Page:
Transgender Awareness Week 2013
Last week was “Transgender Awareness Week”. “Transgender Day of Remembrance” was held in Boston on Sunday, November 17th, 2013. “Transgender” is a word for people whose gender identity is different than their biological sex, (the sex they were assigned at birth based on physical characteristics). This term includes a wide variety of people who may transition from one gender to another OR express their gender outside traditional gender roles of male and female. By comparison, someone who identifies as the gender they were assigned at birth would be called “cis-gender.”
Some transgender people choose to take hormones or have surgery to change their anatomy to better fit their identity as male (sometimes called female-to-male, or FTM) or female (male-to-female, or MTF). However, these services are expensive and usually aren’t covered by health insurance. Others choose to live as the opposite gender without altering their body in any way. Being transgender has to do with a person’s gender identity and gender expression, and it is unrelated to sexual orientation; a transgender person’s sexual orientation can be straight, gay, lesbian, or bisexual. Young people may know at a very early age that they don’t identify as the sex they were assigned at birth, while other transgender people recognize their true gender identity later in life. Basically no two transgender people will have the exact same experiences – some journeys are more challenging than others, but whatever gender a person identifies as is valid and deserves respect.
Some facts on Transgender Youth:
- 90% of transgender youth reported feeling unsafe at school because of their gender expression
- 74% of transgender youth reported being sexually harassed at school
- 48% reported having been victims of assault, including assault with a weapon, sexual assault or rape
- 20% of young transgender women living in urban areas report being HIV+
- 40% of homeless youth are transgender or gay; of those, 62% are black and 22% are Latino
- 33% of transgender youth have attempted suicide, and nearly half report having seriously thought about killing themselves
Ways you can support Transgender adolescents and adults:
- When someone reveals their transgender identity, it can be a very personal moment. Sharing a piece of one’s identity takes trust and courage; if someone you know comes out to you as transgender, take time to appreciate that this can be a scary or even unsafe thing to do, and be supportive.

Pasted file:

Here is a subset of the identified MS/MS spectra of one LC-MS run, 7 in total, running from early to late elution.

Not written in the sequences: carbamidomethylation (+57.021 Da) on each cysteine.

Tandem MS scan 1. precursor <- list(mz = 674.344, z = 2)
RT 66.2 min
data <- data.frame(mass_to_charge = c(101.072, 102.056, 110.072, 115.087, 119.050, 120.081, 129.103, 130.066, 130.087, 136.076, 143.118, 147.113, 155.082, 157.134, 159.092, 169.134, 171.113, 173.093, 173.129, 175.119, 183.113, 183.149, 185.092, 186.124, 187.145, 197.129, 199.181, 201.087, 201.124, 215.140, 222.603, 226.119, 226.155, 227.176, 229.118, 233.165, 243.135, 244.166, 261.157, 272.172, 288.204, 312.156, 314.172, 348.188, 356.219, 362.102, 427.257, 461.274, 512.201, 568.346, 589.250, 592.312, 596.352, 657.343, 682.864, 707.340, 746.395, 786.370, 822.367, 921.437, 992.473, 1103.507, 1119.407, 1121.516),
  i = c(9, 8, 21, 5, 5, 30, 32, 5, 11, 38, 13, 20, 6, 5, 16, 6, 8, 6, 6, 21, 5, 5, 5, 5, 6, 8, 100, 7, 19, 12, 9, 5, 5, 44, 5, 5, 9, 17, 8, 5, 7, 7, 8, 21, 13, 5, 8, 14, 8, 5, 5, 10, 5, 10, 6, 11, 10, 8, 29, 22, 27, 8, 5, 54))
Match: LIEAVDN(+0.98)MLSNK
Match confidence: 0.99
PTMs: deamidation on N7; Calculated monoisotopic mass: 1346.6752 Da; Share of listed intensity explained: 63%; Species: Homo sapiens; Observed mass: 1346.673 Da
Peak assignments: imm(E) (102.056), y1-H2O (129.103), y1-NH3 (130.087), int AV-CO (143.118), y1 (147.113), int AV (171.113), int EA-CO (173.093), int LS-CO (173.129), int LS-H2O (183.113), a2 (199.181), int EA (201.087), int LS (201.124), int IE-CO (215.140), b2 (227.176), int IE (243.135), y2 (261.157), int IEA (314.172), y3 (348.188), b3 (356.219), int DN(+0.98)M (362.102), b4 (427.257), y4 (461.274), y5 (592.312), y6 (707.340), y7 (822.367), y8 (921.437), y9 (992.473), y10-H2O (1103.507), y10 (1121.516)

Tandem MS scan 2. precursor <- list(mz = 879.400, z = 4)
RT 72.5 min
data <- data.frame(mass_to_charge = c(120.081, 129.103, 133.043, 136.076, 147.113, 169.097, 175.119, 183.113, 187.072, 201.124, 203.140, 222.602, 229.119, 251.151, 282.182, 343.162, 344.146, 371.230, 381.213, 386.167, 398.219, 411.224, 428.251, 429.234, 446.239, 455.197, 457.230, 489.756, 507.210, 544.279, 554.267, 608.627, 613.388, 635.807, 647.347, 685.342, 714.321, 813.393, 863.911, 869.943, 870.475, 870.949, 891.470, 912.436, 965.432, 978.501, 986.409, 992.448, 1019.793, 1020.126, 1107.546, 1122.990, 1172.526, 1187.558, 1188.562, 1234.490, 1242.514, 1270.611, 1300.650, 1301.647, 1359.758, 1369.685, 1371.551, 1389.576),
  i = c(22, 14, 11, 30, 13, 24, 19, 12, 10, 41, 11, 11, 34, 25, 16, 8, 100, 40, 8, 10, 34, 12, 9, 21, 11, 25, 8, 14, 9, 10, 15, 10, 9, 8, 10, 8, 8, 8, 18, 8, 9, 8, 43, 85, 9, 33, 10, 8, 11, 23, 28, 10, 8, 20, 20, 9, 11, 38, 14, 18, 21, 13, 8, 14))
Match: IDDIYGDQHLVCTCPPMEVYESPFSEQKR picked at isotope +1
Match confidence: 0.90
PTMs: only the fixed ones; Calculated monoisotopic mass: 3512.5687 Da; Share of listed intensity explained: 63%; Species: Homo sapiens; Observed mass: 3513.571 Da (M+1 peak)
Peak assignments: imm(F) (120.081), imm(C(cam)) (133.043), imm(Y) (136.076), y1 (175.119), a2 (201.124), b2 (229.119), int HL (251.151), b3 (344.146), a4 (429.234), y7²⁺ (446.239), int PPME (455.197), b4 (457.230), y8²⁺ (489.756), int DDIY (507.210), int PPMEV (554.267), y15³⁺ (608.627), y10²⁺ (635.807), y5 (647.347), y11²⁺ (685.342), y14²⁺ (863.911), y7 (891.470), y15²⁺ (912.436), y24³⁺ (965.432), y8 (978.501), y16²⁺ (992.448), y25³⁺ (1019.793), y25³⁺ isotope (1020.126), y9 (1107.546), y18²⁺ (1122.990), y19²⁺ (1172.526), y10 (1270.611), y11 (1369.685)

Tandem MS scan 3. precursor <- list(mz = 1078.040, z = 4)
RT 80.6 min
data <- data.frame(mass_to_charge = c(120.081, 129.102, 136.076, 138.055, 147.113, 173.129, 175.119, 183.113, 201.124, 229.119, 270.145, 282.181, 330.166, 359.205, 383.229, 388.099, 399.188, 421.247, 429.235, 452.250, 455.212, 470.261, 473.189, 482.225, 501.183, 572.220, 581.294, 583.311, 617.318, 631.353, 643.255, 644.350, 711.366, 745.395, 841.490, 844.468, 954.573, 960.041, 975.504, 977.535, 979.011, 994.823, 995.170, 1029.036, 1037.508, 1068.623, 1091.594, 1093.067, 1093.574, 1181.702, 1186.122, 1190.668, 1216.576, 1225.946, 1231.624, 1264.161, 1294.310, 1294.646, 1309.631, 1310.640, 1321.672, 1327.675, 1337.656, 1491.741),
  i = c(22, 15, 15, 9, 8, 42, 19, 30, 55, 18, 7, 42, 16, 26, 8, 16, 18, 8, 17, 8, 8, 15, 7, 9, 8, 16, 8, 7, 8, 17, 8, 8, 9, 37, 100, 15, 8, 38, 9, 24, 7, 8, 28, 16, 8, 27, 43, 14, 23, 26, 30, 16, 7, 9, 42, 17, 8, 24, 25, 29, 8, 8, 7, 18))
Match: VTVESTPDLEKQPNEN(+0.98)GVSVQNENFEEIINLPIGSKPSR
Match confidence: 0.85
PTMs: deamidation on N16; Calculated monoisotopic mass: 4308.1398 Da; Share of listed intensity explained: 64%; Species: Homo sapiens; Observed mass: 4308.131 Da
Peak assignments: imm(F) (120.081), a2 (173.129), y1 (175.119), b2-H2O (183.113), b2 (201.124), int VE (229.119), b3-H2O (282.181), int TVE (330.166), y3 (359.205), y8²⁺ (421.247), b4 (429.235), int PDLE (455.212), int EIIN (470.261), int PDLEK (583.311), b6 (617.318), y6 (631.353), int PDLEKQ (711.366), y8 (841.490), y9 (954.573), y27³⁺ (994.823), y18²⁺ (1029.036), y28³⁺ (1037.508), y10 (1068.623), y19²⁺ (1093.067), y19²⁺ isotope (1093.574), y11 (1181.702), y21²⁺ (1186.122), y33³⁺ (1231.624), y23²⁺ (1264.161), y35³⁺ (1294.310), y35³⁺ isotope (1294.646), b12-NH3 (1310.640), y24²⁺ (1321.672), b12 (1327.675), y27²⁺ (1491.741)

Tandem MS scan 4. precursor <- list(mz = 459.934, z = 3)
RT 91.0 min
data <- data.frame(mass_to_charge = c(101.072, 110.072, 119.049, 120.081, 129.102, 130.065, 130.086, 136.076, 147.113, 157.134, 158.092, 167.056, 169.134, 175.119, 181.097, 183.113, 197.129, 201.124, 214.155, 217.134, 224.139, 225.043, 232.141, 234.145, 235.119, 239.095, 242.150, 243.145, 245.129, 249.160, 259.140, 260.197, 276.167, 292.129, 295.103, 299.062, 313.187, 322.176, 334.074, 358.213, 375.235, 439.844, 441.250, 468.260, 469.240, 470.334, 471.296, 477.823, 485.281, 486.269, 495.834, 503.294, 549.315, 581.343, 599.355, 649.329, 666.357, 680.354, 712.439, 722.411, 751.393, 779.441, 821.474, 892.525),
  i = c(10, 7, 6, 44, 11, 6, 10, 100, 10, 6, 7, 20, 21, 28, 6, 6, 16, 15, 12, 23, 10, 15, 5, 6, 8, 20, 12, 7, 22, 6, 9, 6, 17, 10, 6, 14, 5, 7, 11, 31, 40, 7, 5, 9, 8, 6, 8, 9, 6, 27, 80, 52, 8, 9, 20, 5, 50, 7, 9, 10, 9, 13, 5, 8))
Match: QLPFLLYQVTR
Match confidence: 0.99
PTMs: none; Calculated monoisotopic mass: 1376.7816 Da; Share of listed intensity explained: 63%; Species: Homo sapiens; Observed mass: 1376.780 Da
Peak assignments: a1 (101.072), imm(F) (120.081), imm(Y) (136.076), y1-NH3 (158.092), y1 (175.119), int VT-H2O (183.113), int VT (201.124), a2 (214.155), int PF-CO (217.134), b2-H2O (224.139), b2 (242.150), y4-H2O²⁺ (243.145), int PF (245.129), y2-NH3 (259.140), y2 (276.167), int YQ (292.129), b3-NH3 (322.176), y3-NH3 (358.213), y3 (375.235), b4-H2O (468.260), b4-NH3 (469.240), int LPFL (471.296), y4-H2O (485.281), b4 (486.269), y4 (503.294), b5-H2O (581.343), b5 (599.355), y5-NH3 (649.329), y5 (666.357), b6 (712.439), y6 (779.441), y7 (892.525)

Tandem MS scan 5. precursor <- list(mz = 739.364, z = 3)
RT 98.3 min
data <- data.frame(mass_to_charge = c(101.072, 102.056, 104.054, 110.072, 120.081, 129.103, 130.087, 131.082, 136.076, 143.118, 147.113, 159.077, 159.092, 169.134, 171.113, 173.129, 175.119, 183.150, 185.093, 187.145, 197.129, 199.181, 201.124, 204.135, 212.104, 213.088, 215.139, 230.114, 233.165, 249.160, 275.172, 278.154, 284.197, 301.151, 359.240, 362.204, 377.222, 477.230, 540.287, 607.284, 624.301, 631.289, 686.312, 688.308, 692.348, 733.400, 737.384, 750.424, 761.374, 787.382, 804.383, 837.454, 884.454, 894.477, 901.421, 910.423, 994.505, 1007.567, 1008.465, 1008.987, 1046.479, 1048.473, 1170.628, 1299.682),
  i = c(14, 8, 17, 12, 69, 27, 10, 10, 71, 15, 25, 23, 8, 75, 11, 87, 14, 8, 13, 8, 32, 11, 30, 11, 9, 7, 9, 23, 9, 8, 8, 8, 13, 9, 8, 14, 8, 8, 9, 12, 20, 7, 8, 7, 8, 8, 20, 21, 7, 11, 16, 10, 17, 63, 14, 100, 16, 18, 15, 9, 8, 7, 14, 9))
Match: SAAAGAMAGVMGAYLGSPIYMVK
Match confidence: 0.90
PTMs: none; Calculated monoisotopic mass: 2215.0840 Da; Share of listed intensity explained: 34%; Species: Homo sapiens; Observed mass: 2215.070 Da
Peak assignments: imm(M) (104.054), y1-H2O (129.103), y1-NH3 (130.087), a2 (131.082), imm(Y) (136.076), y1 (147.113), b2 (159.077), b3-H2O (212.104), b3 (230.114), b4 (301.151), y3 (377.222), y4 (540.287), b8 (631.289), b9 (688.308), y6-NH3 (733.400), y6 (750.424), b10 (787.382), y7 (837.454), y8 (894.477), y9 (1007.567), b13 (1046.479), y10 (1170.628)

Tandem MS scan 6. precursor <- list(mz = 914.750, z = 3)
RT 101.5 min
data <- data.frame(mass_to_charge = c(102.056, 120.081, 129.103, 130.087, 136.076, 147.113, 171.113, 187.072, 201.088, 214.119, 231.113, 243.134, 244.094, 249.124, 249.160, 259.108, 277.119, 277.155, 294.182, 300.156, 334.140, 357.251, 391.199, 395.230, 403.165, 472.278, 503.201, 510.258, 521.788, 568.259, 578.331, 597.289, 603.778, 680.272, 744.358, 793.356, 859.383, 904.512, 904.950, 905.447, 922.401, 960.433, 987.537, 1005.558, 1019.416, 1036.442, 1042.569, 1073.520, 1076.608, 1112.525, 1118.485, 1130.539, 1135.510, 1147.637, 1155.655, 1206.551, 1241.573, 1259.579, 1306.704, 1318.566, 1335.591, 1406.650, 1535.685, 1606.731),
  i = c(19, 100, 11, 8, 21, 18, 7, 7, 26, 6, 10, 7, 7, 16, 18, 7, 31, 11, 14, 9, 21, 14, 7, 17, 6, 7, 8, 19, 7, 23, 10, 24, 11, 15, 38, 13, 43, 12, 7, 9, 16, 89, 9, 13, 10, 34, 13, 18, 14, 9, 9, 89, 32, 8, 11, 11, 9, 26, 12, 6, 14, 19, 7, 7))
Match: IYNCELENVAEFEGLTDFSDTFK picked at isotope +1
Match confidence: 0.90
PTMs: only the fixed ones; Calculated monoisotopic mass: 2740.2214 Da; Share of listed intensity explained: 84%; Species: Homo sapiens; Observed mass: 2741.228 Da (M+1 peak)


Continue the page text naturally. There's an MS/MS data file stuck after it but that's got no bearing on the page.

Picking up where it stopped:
- Let the person share with you what they want you to know. Sometimes that means using a different name that feels more in line with the person’s gender identity, or using different pronouns. This can be a big adjustment, but it means a lot to accept that person’s identity.
- If you see someone being teased, threatened, or harassed, whether about their gender identity or expression or something else, don’t keep quiet – let your teacher or parent or the person in charge know what is going on, and step in if it’s safe to do so.
Too often bullying and trans-phobic language go unreported, but sticking up for someone can make all the difference in the world, both for that person and others who have endured the same unfair treatment.
Many of the things cis-gender people take for granted (from having access to public bathrooms consistent with one’s gender identity, to being welcome in classrooms and student housing on campus, to receiving appropriate health care from skilled medical providers) can be a daily battle for transgender and gender non-conforming people. The possibility of rejection by someone’s family when they come out puts transgender youth at greater risk for homelessness – the rate of housing instability is estimated at 20% – but most shelters are segregated by biological sex, regardless of the individual’s gender identity. Homeless transgender youth are often not accepted by some agencies that serve their LGB peers.
You and your friends can make a difference and help create a safe world for transgender people by:
- Becoming involved in your school’s Gay-Straight Alliance (GSA) or other groups on campus, and joining the conversation about ensuring equal treatment on college campuses regardless of gender identity. In many states and the federal government, there are no laws prohibiting employment discrimination on the basis of gender identity or expression. This means transgender people, young and old alike, are at greater risk of being fired or refused employment, harassed in the workplace, homelessness, extreme poverty, and limited access to healthcare.
- If you are eligible to vote, REGISTER! Let your representatives in Congress know that you want to see legislation enacting basic and much-needed protections for the transgender community.
There are some amazing transgender people in the world today (Laverne Cox, Kye Allums, Lana Wachowski and Kit Yan to name just a few) and plenty more who haven’t come out yet. Just imagine what it would be like if everyone felt supported and accepted; think of all the great things we’d get to do! It’s important for us to take care of each other, so let’s be sure that our schools, jobs, homes and communities are inclusive and safe for people of all genders!